@mglik I didn't happen to catch which speakers are used by Herbie Hancock, Ron Carter and Keith Richards. Do you happen to recall?
- 123 posts total
- 123 posts total
I'm surprised so many think musicians don't care about hi fidelity, I've was a drummer since I was 12(64 now 🙁) and have always been interested in having the best stereo system I've been able to afford. Presently have Naim Supernait 3, B&W895D3s, newest Node Streamer, Fluance T85 w/Orofom Blue & Music Hall CD... There are so many nuances you miss with average or crappy setups.. Granted many don't have audiophile home setups but you know that doesn't go for their studios, my guess is for those they leave the "serious" listening for when they're at work 😉
I am not exactly sure about who would be qualified to be respected musicians. Many musicians I personally know are respected in their local community, but none of them are world renowned nor millionaires. I guess less then 10% (or far less than than) of professional musicians (either respected or not) can afford hi-fi systems that cost over several tens of thousand USD, even though some of them own their own instruments that worth over tens of thousand dollars.
I am not a musician, and as far as I know, none of those musicians I know have audio equipment even close to what I have. They will have their jaws dropped when they listen to my systems.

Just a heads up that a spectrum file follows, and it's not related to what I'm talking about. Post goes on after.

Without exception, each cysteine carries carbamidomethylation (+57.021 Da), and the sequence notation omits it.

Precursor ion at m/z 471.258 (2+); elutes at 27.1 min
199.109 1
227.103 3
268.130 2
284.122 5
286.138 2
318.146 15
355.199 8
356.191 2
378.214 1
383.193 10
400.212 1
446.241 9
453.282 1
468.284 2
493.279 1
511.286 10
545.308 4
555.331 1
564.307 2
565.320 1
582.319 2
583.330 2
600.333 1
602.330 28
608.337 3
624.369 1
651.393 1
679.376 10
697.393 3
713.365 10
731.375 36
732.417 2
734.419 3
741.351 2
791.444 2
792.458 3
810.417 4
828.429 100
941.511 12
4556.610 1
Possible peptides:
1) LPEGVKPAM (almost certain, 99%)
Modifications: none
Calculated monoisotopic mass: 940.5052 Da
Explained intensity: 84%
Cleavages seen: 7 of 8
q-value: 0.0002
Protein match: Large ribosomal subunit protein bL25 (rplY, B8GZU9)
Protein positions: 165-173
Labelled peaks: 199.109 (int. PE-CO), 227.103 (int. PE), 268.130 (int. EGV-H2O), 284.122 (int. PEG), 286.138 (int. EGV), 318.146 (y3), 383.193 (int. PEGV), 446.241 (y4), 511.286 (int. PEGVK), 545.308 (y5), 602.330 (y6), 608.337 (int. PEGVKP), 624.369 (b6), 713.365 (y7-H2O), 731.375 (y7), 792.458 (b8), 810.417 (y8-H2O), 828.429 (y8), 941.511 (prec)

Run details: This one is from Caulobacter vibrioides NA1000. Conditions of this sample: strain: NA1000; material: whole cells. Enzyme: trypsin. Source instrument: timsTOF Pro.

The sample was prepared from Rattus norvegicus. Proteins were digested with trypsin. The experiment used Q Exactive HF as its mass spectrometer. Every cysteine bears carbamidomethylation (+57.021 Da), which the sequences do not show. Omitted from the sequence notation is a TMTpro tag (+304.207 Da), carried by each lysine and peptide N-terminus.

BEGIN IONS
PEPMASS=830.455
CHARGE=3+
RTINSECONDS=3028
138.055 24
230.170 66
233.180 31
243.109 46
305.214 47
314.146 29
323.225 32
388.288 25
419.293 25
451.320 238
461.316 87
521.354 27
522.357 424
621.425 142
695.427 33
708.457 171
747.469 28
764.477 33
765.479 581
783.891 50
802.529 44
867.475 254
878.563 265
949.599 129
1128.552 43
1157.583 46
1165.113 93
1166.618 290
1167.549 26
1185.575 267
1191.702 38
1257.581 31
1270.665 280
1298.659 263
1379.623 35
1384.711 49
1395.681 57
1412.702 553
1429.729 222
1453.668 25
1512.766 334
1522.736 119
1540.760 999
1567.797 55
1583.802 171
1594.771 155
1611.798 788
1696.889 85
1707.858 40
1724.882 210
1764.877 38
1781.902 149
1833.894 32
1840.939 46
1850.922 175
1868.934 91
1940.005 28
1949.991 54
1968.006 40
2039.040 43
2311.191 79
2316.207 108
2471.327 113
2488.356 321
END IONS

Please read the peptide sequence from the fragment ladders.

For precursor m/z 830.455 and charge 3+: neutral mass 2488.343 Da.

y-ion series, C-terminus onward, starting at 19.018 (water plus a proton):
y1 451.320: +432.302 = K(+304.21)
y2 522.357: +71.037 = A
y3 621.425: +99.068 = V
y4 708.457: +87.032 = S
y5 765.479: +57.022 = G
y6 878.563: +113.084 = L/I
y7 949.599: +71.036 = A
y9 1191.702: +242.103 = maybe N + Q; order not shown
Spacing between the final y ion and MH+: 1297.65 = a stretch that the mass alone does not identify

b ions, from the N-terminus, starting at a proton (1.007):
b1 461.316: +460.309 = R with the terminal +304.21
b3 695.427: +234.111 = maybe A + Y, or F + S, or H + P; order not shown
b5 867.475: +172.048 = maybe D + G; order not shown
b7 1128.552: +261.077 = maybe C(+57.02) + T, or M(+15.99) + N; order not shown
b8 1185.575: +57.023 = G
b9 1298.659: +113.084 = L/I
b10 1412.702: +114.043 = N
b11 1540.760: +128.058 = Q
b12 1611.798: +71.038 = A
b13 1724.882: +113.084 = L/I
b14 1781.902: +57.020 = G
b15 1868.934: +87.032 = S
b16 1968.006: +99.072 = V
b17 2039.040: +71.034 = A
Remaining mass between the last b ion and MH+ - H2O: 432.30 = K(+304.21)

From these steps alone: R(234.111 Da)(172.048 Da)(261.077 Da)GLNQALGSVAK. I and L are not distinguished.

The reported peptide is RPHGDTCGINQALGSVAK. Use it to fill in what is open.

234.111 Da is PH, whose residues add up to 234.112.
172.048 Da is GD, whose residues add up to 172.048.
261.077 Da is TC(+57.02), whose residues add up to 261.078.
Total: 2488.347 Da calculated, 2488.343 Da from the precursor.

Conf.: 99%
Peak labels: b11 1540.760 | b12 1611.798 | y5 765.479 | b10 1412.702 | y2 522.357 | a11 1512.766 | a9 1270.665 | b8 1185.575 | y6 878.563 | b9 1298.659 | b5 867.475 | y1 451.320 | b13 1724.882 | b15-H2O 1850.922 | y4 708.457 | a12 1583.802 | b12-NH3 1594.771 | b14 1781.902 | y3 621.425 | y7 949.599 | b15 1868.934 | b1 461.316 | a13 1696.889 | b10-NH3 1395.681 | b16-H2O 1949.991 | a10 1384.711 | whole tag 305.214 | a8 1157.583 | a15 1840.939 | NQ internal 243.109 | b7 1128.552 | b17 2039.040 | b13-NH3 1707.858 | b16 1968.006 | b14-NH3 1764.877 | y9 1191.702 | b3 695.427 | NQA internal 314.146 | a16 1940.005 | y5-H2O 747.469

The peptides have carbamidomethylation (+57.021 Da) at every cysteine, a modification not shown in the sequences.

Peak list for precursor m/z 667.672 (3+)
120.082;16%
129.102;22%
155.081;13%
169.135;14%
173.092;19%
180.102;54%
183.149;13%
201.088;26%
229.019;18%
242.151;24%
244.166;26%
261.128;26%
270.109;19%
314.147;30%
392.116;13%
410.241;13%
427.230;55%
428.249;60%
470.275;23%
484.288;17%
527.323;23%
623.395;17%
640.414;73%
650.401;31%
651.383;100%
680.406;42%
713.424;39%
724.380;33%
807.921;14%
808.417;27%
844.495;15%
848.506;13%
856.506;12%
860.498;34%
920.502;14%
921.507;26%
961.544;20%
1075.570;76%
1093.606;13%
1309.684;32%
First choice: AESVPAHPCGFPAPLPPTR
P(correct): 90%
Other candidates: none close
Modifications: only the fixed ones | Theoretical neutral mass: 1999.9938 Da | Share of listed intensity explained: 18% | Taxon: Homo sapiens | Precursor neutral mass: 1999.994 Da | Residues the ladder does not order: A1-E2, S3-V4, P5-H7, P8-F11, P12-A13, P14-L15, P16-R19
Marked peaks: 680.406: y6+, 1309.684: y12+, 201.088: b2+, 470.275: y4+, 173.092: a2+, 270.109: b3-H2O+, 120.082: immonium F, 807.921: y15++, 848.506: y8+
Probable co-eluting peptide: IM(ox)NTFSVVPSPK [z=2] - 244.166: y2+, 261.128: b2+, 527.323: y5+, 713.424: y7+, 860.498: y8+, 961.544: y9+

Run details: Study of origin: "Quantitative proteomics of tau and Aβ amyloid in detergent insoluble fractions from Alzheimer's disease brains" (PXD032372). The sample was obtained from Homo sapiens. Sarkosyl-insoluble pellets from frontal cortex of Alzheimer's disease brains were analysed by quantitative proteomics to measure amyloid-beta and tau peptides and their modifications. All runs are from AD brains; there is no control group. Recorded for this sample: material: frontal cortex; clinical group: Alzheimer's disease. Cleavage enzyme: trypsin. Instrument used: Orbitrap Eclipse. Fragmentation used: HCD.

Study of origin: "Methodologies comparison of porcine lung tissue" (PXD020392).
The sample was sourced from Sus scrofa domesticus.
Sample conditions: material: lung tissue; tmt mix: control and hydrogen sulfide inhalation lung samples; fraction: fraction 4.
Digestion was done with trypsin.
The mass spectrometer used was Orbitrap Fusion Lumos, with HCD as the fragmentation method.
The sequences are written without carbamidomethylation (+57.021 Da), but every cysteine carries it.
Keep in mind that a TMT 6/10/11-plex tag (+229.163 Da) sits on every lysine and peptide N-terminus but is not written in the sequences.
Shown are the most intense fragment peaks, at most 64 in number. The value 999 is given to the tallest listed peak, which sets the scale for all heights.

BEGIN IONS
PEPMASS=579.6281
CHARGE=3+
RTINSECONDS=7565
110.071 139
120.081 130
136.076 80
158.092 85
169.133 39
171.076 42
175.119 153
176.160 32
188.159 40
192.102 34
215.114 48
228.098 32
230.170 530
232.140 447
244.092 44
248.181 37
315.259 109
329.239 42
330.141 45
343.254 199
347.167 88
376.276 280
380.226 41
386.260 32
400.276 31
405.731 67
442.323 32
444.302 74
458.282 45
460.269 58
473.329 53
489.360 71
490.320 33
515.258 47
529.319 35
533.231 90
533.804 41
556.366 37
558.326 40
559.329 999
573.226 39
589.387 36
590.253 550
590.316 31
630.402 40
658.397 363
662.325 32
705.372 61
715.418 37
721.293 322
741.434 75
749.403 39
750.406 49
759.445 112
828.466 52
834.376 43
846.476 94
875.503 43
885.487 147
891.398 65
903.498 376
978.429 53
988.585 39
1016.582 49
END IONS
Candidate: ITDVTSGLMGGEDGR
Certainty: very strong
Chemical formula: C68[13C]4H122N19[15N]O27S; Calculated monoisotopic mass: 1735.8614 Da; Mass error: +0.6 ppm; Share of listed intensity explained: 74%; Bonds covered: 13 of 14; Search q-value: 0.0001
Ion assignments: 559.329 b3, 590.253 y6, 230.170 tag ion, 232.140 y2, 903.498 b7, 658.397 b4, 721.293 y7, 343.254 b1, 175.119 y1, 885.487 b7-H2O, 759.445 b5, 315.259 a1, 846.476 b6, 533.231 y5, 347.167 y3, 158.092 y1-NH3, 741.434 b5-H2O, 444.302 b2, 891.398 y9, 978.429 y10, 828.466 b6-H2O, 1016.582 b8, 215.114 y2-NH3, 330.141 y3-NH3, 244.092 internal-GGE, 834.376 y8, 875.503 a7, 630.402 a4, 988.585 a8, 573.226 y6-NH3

Having said that, it will be interesting to know what kinds of systems are preferred/used by professional musicians who are audiophiles. I am personally interested in knowing preferred systems by orchestral conductors of classical music because they will care about the reproduction of the trueness of voices of each instruments, the full spectrum and balance of sound and imaging, even though many times the recording quality has more to do with such characteristics.
One of the reasons why I bought Gershman Grande Avant Garde speakers was that I read about that the makers effort to hear live music once a week and go on Sundays to listen to an orchestra music to make their speakers sound as accurate as possible, and have their own studios for musicians perform live and let their audience listen their speakers and hear about their opinion.
In the mid-1980's, for a brief period, I took guitar lessons from an individual who had worked as a professional musician in Los Angeles from some point in the 40's through (I believe) the 70's. He retired up here in the Seattle area and, along with some other musicians, was operating a small music school. He was also an avid audiophile and was active in at least one such organization in this area. He owned Martin Logan CLS's and Quicksilver mono blocks. I remember him saying that it was a combination of "the most transparent speakers" and "the most transparent amplifiers".